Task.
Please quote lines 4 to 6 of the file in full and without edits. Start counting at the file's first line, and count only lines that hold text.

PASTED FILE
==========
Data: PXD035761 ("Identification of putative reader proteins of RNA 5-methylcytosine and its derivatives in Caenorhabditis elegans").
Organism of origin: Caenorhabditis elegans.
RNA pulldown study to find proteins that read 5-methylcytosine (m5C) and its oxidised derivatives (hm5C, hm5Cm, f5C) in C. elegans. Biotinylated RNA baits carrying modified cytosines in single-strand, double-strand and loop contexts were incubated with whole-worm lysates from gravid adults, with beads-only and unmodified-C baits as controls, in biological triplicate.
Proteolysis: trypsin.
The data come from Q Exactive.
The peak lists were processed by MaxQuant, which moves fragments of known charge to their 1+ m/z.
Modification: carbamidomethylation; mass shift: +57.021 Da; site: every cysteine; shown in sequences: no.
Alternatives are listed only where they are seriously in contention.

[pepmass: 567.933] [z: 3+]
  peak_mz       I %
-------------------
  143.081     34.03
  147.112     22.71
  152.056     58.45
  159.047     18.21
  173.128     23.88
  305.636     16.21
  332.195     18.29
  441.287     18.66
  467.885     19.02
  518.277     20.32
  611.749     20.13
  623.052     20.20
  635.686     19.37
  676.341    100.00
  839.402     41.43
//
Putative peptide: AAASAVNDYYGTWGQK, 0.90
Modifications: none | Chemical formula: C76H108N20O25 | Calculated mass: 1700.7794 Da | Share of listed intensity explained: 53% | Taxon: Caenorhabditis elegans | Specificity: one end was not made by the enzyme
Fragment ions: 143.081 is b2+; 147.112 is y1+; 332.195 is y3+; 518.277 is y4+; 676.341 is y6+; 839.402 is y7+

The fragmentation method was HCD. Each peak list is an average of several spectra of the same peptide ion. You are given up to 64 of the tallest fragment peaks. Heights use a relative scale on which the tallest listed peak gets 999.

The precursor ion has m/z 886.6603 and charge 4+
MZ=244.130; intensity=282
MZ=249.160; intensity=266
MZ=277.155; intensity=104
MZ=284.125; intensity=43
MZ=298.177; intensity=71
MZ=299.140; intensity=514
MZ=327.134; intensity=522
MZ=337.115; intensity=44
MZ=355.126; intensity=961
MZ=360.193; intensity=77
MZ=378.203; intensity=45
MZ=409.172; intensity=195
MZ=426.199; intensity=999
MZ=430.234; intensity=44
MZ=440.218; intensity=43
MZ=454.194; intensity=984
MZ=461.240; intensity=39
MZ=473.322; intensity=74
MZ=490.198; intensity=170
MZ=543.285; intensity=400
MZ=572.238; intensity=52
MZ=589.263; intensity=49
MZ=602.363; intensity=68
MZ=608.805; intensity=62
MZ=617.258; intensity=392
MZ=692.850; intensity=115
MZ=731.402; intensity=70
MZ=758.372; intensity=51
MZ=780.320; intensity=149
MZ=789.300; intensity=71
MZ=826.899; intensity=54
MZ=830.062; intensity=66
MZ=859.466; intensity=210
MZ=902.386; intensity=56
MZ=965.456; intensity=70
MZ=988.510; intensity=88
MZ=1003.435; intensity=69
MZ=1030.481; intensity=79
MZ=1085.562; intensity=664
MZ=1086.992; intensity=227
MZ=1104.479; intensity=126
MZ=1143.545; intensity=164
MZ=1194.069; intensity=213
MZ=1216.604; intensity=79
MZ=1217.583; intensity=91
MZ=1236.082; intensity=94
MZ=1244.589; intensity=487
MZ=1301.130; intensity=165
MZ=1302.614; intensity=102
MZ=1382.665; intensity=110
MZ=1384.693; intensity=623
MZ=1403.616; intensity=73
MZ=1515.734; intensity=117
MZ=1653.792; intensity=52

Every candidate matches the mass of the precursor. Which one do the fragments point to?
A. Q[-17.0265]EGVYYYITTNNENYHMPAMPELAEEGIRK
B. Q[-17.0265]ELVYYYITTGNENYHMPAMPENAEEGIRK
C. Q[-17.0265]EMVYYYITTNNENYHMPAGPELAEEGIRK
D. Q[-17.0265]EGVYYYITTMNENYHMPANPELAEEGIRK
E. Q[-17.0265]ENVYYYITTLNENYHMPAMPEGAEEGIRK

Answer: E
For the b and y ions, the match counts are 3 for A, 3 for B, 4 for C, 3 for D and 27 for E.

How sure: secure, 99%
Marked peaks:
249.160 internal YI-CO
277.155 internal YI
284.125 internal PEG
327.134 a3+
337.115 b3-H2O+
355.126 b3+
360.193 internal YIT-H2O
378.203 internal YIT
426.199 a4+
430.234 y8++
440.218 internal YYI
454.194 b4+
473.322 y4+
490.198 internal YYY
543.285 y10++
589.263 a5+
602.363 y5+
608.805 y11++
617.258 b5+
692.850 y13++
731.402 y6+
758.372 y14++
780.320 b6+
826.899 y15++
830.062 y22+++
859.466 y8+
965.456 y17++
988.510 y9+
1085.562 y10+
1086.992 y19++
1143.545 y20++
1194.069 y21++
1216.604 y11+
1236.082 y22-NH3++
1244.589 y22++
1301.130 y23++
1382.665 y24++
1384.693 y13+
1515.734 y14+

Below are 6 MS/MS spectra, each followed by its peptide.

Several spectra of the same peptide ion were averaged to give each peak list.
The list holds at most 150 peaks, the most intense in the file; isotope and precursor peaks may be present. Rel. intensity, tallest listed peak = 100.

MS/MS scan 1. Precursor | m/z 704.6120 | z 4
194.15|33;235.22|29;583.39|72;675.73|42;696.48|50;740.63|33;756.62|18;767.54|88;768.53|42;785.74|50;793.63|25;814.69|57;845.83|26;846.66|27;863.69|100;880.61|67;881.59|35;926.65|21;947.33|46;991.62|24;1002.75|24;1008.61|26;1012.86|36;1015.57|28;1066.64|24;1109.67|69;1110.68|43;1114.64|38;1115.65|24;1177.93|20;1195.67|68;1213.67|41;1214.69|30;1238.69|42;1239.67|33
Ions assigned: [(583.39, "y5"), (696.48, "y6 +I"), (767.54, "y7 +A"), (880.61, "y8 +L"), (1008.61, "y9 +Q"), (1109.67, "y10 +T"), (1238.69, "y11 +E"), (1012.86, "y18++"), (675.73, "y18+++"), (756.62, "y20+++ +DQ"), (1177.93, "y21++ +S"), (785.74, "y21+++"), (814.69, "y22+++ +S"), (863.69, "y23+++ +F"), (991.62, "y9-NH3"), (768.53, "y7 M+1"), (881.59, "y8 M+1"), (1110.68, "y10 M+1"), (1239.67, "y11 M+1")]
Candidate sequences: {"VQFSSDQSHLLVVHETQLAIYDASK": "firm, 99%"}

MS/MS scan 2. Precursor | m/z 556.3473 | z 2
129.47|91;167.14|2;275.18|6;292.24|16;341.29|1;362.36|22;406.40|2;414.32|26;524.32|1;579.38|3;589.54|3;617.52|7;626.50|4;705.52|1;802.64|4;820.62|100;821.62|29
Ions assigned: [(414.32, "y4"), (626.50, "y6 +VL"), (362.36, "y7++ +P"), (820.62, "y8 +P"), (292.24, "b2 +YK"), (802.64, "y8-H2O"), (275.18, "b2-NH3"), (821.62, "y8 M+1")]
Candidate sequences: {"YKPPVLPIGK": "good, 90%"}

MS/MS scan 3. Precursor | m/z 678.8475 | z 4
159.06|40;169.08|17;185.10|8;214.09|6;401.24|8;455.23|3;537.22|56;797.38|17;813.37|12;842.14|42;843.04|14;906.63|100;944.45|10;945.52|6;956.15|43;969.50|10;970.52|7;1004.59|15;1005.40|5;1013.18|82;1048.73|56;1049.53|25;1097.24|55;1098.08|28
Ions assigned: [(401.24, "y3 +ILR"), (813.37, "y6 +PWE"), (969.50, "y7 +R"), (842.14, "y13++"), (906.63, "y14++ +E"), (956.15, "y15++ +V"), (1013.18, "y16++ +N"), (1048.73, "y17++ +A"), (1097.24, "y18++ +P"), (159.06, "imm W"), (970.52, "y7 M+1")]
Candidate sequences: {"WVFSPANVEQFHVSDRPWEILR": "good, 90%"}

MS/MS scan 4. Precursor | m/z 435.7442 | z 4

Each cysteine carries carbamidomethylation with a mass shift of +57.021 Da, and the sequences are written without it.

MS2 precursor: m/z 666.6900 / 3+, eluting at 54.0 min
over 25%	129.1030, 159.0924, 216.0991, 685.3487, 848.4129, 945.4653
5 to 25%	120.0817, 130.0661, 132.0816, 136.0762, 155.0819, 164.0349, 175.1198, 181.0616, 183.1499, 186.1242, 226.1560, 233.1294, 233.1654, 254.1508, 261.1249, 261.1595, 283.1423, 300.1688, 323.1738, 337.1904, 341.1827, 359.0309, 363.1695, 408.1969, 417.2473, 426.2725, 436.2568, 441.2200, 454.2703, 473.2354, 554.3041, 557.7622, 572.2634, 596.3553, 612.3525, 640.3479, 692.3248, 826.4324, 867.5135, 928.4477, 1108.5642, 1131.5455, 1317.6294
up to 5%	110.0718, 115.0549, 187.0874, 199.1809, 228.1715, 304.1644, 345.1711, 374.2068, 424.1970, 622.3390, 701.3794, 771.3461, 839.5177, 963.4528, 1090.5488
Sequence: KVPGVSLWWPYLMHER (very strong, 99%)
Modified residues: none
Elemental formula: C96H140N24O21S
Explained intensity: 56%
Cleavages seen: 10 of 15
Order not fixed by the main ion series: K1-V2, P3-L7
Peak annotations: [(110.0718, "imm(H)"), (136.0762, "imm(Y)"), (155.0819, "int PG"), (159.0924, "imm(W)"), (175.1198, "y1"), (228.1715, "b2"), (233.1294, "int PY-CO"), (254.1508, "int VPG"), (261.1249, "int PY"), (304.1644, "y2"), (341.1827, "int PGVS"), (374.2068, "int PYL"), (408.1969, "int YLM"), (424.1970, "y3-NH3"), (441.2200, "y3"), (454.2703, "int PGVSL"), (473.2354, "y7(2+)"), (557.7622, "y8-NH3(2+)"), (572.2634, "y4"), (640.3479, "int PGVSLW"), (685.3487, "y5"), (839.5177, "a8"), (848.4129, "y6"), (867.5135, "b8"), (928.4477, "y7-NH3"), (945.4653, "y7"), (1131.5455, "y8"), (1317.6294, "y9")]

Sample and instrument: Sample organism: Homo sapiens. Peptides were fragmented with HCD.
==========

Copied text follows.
Proteolysis: trypsin.
The data come from Q Exactive.
The peak lists were processed by MaxQuant, which moves fragments of known charge to their 1+ m/z.